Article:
The fraying fabric of the global order was ill-prepared for a pandemic. As the focus shifts from health to wealth amid the ensuing economic crisis, the World Health Organization (WHO) will cede the stage to other international bodies tasked with steering a course through the current turmoil and recovery to come.
Enter stage left the International Labour Organization (ILO), a sister body of the WHO and the very first specialised agency of the United Nations. As multilateralism wanes and COVID-19 strikes at the heart of how we work and live, the founding mandate of the ILO – which was created in 1919 after the first world war and the Spanish flu pandemic – should resonate around the world: “Poverty anywhere constitutes a danger to prosperity everywhere.”
Worldwide, it was predicted that, that one in six young people will have stopped working and that existing inequalities would deepen. This is exacerbated by the fact that more than 62% of the global workforce toil in the informal sector, beyond the reach of labour legislation and beyond the coverage of social protection.
The market alone cannot guarantee future livelihoods. The ILO’s constitutional commitment to “decent work”, ensuring that “labour should not be regarded merely as a commodity or article of commerce” and liberating working life from commercial imperatives sounds increasingly like a clarion call to politicians everywhere.
Origins of the ILO
The ILO arose in the ravages of the Spanish flu and the ruins of the first world war. The preceding period had been one of profound social, economic and political upheaval. Increased competition, industrialisation and unprecedented growth were achieved at the expense of workers. Poverty, inequality, discrimination and poor conditions of work meant that Europe was on the brink of what the ILO constitution termed “unrest so great that the peace and harmony of the world are imperilled”.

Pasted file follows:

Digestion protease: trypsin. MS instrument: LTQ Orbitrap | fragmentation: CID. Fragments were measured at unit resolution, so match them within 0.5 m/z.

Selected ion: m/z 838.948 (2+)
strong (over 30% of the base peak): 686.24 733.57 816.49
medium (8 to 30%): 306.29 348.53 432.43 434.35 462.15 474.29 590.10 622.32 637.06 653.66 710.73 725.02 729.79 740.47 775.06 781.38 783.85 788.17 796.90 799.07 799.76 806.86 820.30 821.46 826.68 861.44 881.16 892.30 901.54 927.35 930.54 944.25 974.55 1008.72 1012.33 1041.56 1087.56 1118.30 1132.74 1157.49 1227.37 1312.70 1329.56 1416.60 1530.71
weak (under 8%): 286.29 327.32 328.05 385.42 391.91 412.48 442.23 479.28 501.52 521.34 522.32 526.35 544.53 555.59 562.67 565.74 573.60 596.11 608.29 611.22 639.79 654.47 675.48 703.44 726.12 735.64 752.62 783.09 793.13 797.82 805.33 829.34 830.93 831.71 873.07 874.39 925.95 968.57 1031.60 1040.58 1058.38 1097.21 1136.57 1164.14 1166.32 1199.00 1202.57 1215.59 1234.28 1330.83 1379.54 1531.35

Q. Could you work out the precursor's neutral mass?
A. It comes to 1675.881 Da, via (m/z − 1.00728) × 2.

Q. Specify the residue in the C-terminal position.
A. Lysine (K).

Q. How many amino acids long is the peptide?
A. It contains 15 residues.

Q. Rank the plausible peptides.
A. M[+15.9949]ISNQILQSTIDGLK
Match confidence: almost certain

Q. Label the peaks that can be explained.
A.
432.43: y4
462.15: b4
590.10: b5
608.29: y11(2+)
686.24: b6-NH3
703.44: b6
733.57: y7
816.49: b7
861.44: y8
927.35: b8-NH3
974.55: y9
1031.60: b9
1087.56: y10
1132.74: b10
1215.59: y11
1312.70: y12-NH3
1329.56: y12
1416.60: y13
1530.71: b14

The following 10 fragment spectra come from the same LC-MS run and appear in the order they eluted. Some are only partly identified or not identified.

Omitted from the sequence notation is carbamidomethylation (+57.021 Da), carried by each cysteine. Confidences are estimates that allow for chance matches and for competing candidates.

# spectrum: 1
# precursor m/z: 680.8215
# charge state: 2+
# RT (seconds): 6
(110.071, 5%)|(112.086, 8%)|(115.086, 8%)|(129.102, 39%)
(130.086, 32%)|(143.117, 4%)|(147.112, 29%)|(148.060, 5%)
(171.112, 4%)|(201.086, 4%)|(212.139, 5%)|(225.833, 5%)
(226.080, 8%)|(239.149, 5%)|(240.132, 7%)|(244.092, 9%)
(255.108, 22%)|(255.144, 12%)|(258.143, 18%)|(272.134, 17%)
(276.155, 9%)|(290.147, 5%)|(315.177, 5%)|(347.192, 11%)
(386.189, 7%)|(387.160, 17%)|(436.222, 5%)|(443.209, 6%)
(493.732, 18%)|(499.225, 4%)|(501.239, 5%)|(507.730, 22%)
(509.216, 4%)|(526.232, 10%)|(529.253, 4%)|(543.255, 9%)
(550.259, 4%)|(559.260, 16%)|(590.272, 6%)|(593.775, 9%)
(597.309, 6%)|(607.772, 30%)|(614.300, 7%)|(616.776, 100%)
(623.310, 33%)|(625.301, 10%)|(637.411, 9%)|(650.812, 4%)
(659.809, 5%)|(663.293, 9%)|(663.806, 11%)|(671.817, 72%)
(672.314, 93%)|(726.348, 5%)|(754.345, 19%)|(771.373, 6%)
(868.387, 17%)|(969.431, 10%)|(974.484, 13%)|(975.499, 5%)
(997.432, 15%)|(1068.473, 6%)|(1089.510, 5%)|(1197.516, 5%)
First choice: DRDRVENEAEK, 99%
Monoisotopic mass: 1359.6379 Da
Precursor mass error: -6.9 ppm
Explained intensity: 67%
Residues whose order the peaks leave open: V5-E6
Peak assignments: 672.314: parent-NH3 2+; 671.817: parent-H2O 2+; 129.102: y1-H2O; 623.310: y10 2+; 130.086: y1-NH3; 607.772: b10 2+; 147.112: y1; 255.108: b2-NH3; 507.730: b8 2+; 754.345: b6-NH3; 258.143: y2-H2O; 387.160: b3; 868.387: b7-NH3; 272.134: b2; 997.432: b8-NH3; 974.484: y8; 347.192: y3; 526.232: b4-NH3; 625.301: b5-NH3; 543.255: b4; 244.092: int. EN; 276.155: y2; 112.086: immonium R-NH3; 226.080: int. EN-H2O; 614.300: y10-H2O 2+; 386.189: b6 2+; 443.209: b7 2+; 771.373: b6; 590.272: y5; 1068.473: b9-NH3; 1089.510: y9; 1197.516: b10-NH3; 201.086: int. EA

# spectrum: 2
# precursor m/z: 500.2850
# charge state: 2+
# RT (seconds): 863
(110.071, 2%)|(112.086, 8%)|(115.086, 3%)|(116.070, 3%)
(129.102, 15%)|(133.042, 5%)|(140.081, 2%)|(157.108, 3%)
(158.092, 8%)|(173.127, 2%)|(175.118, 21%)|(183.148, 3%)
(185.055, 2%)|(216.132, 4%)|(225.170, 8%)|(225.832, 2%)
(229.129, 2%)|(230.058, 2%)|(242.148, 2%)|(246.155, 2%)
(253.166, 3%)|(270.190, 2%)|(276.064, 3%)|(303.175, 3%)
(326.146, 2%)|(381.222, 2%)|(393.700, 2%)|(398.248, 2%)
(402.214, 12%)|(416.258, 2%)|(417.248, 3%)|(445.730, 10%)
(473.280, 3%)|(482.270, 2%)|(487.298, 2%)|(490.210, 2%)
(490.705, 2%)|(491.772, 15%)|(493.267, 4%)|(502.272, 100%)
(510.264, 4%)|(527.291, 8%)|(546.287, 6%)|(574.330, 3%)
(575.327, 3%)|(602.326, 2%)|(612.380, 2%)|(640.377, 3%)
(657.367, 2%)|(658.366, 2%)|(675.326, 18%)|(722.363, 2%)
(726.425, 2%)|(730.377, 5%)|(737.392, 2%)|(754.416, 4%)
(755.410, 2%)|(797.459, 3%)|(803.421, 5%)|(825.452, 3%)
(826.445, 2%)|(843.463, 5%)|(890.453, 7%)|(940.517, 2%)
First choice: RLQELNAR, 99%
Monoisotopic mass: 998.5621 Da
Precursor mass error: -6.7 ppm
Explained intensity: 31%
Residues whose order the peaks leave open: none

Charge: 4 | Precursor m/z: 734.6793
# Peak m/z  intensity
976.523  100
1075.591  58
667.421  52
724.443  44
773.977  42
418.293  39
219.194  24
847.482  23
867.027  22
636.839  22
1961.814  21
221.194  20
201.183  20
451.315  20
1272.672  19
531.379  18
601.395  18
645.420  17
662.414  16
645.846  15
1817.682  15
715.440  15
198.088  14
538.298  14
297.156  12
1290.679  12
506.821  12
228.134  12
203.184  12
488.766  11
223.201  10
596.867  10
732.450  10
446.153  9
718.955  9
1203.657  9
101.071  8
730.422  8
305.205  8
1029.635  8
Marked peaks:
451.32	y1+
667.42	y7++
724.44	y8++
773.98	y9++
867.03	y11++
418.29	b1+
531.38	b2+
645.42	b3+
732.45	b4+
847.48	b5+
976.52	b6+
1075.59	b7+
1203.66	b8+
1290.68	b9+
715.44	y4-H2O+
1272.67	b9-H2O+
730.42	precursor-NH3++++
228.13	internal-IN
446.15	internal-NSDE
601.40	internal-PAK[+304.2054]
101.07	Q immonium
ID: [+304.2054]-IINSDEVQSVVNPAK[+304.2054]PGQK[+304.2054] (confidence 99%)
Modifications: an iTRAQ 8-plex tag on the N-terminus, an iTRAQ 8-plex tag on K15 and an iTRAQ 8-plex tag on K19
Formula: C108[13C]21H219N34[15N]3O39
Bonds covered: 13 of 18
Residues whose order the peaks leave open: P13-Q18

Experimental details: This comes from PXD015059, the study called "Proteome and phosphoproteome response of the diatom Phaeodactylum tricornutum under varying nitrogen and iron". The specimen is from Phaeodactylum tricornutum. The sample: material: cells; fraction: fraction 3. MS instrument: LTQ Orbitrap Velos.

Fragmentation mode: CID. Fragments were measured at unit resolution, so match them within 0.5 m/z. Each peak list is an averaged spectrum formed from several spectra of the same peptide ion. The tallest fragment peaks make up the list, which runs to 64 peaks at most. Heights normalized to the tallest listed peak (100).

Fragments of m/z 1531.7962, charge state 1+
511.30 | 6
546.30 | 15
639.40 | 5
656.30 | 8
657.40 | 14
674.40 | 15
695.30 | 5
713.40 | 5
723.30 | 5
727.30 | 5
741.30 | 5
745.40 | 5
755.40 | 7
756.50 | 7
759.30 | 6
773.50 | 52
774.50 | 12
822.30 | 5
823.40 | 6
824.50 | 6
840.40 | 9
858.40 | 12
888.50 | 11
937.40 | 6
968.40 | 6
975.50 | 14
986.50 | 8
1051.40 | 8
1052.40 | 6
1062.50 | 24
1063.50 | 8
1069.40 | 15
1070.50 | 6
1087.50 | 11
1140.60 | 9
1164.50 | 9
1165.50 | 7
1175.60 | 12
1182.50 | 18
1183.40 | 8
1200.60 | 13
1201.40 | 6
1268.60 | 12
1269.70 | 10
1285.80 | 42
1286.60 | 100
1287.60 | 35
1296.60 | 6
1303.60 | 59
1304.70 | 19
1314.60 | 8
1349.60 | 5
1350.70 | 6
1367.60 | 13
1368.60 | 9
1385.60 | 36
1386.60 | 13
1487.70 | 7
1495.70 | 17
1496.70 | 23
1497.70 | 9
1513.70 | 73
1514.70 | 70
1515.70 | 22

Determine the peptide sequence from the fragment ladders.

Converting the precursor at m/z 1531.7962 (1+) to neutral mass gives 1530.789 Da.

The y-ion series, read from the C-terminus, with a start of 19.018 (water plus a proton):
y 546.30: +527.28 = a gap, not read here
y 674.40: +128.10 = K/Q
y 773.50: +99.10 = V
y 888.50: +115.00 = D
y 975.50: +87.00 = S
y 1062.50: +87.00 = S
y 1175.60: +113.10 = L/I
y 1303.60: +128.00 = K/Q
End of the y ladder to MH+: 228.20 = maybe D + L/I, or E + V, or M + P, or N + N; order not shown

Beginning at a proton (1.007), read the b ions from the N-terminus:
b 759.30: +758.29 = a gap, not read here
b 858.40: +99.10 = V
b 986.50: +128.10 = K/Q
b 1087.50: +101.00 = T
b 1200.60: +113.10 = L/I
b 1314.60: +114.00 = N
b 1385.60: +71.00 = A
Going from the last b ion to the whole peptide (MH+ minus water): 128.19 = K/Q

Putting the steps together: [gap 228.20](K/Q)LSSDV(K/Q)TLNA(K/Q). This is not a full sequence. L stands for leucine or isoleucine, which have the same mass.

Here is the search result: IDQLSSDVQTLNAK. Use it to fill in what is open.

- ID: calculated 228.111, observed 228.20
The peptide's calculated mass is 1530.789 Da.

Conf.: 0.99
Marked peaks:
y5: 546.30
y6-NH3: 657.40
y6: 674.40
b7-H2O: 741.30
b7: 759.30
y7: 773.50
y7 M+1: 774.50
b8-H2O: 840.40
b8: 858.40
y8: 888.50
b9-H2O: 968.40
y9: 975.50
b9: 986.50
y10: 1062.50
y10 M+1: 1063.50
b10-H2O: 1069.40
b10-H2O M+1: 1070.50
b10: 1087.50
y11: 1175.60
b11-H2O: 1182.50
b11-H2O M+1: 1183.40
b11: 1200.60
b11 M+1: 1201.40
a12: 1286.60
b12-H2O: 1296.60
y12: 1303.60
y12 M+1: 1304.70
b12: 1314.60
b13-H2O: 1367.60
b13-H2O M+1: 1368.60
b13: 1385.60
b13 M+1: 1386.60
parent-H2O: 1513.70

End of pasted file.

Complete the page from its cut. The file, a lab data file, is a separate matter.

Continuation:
Established by the Treaty of Versailles in 1919, the ILO was part of an international liberal order built in the wake of the war and the face of totalitarianism. Binding the founding 44 national governments (the ILO now has 187 member states) to basic labour rights and protections not only safeguarded workers, but stabilised liberalism. It channelled increasingly bold assertions of worker power into institutional reform rather than revolutionary uprising. While peace was on the lips of the ILO’s founders, Bolshevism was on their minds.
Whereas all other international organisations consist solely of government representatives, ILO decision-making brings together governments, trade unions and employers. This unique tripartite structure provided a solid foundation for the ILO’s primary remit of international standard-setting – creating and monitoring labour Conventions – agreed by the “social partners” who represent capital, labour and the state.
In the intense upheaval of its inception, this unique structure proved indispensable in countering the social, political and economic consequences of the twin salvo of world war and global pandemic. It is hard to attribute the hardship and social unrest that followed 1919 to one or the other of these causes. But the Spanish flu certainty hung heavy over the Labour Commission of the Peace Conference where the ILO was founded; not least because of the 50 million people who died during the pandemic, but also because the US president, Woodrow Wilson – a key architect of the ILO – fell ill with the flu.